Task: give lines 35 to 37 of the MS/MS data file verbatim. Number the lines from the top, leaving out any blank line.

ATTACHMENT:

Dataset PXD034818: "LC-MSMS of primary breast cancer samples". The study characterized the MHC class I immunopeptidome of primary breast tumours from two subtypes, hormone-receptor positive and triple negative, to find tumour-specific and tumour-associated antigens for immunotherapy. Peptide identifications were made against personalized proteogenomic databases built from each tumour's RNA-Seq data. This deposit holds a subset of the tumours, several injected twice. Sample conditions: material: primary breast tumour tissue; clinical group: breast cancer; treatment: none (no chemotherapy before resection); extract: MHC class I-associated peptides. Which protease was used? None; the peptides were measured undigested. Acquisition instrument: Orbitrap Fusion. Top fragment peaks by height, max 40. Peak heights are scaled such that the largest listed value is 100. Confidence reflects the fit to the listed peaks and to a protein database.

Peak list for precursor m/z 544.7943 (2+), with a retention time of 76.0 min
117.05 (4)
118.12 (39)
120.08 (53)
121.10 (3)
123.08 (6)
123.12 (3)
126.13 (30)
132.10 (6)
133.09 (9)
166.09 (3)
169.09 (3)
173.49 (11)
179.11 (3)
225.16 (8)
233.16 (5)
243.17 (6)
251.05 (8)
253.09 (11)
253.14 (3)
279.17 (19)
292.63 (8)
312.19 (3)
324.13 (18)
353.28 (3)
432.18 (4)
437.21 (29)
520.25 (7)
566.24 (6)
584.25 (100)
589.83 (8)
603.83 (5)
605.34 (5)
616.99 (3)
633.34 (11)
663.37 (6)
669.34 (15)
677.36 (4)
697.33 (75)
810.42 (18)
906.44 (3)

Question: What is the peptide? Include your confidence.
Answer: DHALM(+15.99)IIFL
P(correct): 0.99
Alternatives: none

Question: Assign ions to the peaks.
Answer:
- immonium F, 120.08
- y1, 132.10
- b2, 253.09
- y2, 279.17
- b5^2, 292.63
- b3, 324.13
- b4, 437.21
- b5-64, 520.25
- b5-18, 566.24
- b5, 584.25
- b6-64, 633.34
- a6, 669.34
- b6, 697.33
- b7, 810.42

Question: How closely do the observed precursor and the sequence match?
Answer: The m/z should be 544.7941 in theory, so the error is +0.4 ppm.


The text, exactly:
616.99 (3)
633.34 (11)
663.37 (6)